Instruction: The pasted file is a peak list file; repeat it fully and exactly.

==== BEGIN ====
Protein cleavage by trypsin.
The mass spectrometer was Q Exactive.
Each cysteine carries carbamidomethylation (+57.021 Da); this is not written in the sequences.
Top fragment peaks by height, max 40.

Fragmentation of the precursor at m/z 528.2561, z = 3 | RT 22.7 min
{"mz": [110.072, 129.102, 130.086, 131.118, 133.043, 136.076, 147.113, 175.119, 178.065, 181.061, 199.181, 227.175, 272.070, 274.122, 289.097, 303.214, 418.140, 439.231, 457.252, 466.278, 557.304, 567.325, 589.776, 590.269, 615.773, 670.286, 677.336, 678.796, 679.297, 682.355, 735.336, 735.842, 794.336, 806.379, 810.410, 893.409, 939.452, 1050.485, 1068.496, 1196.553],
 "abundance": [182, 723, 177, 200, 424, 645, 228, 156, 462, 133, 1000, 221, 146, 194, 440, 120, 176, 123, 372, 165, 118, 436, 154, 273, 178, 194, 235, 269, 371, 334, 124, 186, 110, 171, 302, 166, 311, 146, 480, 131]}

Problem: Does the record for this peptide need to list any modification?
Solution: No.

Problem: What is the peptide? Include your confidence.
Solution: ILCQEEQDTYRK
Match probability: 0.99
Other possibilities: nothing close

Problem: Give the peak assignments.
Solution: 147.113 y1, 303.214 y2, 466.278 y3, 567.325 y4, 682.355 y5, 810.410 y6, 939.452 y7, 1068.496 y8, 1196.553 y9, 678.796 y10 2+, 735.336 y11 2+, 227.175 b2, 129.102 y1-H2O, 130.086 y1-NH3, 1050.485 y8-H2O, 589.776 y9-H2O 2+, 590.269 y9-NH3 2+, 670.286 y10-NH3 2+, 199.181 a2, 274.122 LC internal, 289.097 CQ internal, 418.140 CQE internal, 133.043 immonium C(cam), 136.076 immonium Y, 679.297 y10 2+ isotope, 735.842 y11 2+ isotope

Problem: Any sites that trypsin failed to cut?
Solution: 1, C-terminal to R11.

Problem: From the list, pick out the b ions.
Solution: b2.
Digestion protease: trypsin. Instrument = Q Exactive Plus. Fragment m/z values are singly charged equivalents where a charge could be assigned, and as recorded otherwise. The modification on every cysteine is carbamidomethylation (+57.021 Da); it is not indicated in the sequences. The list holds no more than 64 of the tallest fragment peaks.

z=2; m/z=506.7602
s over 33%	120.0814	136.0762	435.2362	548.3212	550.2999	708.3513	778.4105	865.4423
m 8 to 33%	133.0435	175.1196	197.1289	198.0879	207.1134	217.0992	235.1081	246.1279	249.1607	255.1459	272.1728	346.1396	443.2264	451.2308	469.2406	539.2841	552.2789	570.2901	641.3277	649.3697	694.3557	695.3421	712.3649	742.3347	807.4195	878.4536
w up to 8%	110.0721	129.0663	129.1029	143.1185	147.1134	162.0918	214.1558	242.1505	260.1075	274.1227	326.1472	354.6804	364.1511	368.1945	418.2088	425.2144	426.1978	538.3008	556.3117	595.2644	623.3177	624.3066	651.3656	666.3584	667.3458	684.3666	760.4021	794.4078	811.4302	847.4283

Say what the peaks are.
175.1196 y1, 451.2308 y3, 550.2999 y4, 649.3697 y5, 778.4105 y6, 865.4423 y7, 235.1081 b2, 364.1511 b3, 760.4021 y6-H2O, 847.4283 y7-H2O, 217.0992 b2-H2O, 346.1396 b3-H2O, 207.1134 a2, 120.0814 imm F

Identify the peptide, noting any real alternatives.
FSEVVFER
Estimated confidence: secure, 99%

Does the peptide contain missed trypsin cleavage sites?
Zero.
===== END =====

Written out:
Protein cleavage by trypsin.
The mass spectrometer was Q Exactive.
Each cysteine carries carbamidomethylation (+57.021 Da); this is not written in the sequences.
Top fragment peaks by height, max 40.

Fragmentation of the precursor at m/z 528.2561, z = 3 | RT 22.7 min
{"mz": [110.072, 129.102, 130.086, 131.118, 133.043, 136.076, 147.113, 175.119, 178.065, 181.061, 199.181, 227.175, 272.070, 274.122, 289.097, 303.214, 418.140, 439.231, 457.252, 466.278, 557.304, 567.325, 589.776, 590.269, 615.773, 670.286, 677.336, 678.796, 679.297, 682.355, 735.336, 735.842, 794.336, 806.379, 810.410, 893.409, 939.452, 1050.485, 1068.496, 1196.553],
 "abundance": [182, 723, 177, 200, 424, 645, 228, 156, 462, 133, 1000, 221, 146, 194, 440, 120, 176, 123, 372, 165, 118, 436, 154, 273, 178, 194, 235, 269, 371, 334, 124, 186, 110, 171, 302, 166, 311, 146, 480, 131]}

Problem: Does the record for this peptide need to list any modification?
Solution: No.

Problem: What is the peptide? Include your confidence.
Solution: ILCQEEQDTYRK
Match probability: 0.99
Other possibilities: nothing close

Problem: Give the peak assignments.
Solution: 147.113 y1, 303.214 y2, 466.278 y3, 567.325 y4, 682.355 y5, 810.410 y6, 939.452 y7, 1068.496 y8, 1196.553 y9, 678.796 y10 2+, 735.336 y11 2+, 227.175 b2, 129.102 y1-H2O, 130.086 y1-NH3, 1050.485 y8-H2O, 589.776 y9-H2O 2+, 590.269 y9-NH3 2+, 670.286 y10-NH3 2+, 199.181 a2, 274.122 LC internal, 289.097 CQ internal, 418.140 CQE internal, 133.043 immonium C(cam), 136.076 immonium Y, 679.297 y10 2+ isotope, 735.842 y11 2+ isotope

Problem: Any sites that trypsin failed to cut?
Solution: 1, C-terminal to R11.

Problem: From the list, pick out the b ions.
Solution: b2.
Digestion protease: trypsin. Instrument = Q Exactive Plus. Fragment m/z values are singly charged equivalents where a charge could be assigned, and as recorded otherwise. The modification on every cysteine is carbamidomethylation (+57.021 Da); it is not indicated in the sequences. The list holds no more than 64 of the tallest fragment peaks.

z=2; m/z=506.7602
s over 33%	120.0814	136.0762	435.2362	548.3212	550.2999	708.3513	778.4105	865.4423
m 8 to 33%	133.0435	175.1196	197.1289	198.0879	207.1134	217.0992	235.1081	246.1279	249.1607	255.1459	272.1728	346.1396	443.2264	451.2308	469.2406	539.2841	552.2789	570.2901	641.3277	649.3697	694.3557	695.3421	712.3649	742.3347	807.4195	878.4536
w up to 8%	110.0721	129.0663	129.1029	143.1185	147.1134	162.0918	214.1558	242.1505	260.1075	274.1227	326.1472	354.6804	364.1511	368.1945	418.2088	425.2144	426.1978	538.3008	556.3117	595.2644	623.3177	624.3066	651.3656	666.3584	667.3458	684.3666	760.4021	794.4078	811.4302	847.4283

Say what the peaks are.
175.1196 y1, 451.2308 y3, 550.2999 y4, 649.3697 y5, 778.4105 y6, 865.4423 y7, 235.1081 b2, 364.1511 b3, 760.4021 y6-H2O, 847.4283 y7-H2O, 217.0992 b2-H2O, 346.1396 b3-H2O, 207.1134 a2, 120.0814 imm F

Identify the peptide, noting any real alternatives.
FSEVVFER
Estimated confidence: secure, 99%

Does the peptide contain missed trypsin cleavage sites?
Zero.